whtguest@whtdrpc1> mkdir /obsdata/outgoing/whtguest/yyyymmdd
whtguest@whtdrpc1> cp /obsdata/whta/yyyymmdd/r* /obsdata/outgoing/whtguest/yyyymmdd

intguest@intdrpc1> mkdir /obsdata/outgoing/intguest/yyyymmdd
intguest@intdrpc1> cp /obsdata/inta/yyyymmdd/r* /obsdata/outgoing/intguest/yyyymmdd

If you need to transfer the data to the ftp area frequently, you can use rsync:

whtguest@whtdrpc1> mkdir /obsdata/outgoing/whtguest/yyyymmdd
whtguest@whtdrpc1> rsync -auv /obsdata/whta/yyyymmdd/ /obsdata/outgoing/whtguest/yyyymmdd

intguest@intdrpc1> mkdir /obsdata/outgoing/intguest/yyyymmdd
intguest@intdrpc1> rsync -auv /obsdata/inta/yyyymmdd/ /obsdata/outgoing/intguest/yyyymmdd

Or you can use the obsdata_ftp command issued from a guest or observer account to continously copy the data to an ftp directory accessible anonymously from outside the ING.


From outside ING, data can be downloaded anonymously as follows. First, make sure that the copied files to the ftp area have the right permissions (they should be readable by any users):

whtguest@whtdrpc1> chmod 644 /obsdata/outgoing/whtguest/yyyymmdd/*

intguest@intdrpc1> chmod 644 /obsdata/outgoing/intguest/yyyymmdd/*

[login as anonymous and provide your email as password]

ftp> cd whtguest/yyyymmdd
[ftp> cd intguest/yyyymmdd]
ftp> bin
ftp> prompt
ftp> passive
ftp> mget *
ftp> bye

The prompt and passive commands should set both the interactive and the transfer modes to 'on'. Below are alternative methods for downloading the data:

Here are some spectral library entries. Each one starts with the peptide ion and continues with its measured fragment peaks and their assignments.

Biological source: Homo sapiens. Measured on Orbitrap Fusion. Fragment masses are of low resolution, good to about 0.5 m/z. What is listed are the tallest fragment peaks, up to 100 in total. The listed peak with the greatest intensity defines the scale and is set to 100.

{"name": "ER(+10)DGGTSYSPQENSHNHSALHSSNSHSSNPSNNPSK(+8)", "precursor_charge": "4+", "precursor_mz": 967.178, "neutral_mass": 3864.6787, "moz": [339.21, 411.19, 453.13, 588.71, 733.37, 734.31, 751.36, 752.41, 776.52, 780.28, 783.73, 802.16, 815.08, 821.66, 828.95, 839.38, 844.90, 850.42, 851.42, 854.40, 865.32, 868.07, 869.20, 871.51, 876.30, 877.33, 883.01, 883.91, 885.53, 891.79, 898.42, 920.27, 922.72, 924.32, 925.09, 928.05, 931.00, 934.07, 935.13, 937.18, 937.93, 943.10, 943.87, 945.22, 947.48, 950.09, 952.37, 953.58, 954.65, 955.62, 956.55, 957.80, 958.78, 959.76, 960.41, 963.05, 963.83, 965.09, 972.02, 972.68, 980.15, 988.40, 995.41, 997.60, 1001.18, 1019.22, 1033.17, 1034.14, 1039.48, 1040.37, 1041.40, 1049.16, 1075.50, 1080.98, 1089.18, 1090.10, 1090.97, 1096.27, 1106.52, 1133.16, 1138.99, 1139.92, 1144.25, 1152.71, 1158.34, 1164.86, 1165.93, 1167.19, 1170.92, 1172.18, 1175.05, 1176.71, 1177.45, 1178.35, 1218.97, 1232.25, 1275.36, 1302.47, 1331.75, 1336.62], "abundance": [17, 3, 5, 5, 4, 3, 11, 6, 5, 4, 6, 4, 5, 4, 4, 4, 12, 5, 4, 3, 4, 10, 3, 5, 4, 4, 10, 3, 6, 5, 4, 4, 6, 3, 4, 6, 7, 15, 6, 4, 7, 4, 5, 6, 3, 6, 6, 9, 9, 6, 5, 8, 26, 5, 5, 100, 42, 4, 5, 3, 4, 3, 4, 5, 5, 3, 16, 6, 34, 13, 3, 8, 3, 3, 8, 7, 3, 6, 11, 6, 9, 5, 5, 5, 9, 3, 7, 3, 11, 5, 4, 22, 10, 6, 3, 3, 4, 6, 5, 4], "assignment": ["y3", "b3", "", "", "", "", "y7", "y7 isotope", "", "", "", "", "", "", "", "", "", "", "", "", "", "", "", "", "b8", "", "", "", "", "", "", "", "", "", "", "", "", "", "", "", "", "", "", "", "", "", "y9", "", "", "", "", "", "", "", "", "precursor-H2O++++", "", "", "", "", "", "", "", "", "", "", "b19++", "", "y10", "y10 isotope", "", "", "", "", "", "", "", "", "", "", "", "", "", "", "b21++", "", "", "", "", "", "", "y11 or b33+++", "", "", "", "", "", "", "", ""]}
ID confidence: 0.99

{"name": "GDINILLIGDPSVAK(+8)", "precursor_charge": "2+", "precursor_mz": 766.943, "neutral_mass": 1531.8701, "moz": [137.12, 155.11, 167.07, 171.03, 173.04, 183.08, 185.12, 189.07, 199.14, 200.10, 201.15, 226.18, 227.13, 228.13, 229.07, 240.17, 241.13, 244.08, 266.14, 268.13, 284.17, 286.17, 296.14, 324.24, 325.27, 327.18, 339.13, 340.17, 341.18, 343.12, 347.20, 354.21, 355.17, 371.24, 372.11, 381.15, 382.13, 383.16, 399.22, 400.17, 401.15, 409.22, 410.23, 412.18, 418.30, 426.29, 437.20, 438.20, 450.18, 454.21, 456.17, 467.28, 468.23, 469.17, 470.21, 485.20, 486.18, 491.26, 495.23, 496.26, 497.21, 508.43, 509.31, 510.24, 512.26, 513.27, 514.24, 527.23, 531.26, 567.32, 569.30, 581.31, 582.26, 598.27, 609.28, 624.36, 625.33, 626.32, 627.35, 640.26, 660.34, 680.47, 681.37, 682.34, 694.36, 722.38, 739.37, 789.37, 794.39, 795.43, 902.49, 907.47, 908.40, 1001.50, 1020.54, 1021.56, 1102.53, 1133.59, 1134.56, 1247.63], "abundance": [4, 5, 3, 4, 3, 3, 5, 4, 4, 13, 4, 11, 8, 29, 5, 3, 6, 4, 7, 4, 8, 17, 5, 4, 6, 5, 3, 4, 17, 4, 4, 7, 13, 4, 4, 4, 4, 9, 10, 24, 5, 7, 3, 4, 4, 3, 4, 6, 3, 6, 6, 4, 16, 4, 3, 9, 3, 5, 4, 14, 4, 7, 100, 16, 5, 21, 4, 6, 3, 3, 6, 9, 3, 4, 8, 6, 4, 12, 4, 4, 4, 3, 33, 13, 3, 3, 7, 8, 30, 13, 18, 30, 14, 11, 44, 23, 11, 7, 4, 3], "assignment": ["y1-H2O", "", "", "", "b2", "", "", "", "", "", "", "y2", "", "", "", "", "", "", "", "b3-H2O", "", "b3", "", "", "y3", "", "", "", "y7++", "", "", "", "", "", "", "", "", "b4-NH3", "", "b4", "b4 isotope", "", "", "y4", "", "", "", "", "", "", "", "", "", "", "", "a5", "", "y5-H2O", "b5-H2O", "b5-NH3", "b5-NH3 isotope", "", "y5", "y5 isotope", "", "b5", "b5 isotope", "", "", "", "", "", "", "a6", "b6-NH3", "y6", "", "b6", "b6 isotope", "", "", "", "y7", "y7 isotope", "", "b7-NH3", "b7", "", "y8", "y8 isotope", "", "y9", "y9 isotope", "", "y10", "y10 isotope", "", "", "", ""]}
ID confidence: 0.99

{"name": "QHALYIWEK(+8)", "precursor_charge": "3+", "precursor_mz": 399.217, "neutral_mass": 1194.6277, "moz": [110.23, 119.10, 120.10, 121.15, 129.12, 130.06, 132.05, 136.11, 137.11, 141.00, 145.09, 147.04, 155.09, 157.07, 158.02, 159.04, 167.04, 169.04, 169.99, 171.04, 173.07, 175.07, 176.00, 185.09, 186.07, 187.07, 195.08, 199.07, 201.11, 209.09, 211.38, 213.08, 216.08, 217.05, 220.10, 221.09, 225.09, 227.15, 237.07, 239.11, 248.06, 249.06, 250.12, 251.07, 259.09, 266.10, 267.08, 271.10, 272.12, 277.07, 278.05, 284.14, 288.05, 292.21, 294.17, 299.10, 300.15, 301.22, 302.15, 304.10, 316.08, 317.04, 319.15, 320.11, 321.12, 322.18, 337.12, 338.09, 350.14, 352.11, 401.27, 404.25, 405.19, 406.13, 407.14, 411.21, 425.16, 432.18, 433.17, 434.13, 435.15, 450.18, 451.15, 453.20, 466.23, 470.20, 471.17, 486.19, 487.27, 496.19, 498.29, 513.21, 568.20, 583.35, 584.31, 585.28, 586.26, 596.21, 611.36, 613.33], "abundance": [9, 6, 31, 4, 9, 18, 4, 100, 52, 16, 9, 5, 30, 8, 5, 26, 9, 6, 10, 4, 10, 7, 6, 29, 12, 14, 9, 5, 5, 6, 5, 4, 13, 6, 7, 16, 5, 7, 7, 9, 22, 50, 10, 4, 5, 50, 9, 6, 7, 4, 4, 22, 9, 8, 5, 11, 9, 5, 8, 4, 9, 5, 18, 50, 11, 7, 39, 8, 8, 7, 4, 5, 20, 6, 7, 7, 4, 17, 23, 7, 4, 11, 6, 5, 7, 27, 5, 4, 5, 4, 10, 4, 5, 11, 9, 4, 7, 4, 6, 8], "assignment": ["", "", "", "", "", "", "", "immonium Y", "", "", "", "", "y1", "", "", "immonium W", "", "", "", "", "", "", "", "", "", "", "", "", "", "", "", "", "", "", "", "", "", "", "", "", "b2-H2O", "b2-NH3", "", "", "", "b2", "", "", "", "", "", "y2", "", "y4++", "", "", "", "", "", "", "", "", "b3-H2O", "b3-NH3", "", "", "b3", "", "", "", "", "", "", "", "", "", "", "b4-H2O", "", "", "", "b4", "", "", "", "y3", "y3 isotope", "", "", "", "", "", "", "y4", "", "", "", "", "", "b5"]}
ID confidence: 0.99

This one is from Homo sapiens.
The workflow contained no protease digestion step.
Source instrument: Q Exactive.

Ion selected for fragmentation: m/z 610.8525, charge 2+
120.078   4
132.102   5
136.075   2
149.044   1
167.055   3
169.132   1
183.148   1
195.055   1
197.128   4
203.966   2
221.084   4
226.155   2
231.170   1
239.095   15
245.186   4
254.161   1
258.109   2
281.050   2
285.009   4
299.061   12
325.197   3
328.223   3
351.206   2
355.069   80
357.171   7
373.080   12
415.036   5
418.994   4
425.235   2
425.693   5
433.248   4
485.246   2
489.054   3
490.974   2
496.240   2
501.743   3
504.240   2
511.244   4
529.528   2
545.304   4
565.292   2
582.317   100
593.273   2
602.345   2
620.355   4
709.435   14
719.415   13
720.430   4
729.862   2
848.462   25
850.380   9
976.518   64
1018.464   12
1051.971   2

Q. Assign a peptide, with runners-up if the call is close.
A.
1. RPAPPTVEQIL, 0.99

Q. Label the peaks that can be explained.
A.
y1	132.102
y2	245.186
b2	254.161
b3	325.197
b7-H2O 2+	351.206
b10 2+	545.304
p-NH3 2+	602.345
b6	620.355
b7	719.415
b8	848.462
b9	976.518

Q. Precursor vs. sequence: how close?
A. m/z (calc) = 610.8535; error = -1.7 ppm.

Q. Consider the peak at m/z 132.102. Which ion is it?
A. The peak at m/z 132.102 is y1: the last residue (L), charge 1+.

wget -r -nH --cut-dirs=3
wget -r -nH --cut-dirs=3

Using a web browser:

If you wish to protect your files from downloading:

whtguest@whtdrpc1> chmod 600 /obsdata/outgoing/whtguest/yyyymmdd/*

intguest@intdrpc1> chmod 600 /obsdata/outgoing/intguest/yyyymmdd/*

Use one of the methods above for downloading the data. When prompted for a username and password, enter whtguest or intguest and the password provided by your Observing Support Astronomer. Below are more examples:

sftp> get -r *

sftp> get -r *

gftp ftp://whtguest:'password'

gftp ftp://intguest:'password'

In order to upload the data from ING to elsewhere, first copy your data to a scratch directory and then ftp. For example:

whtguest@whtdrpc1> mkdir /reduction/local/yyyymmdd
whtguest@whtdrpc1> cp /obsdata/whta/20120619/r* /reduction/local/yyyymmdd
whtguest@whtdrpc1> cd /reduction/local/yyyymmdd

Then you can ftp the data to your destination using one of the methods above, or alternatively you can use filezilla (type 'filezilla' at the prompt).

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Contact:  (Astronomy Computing)
Last modified: 11 October 2020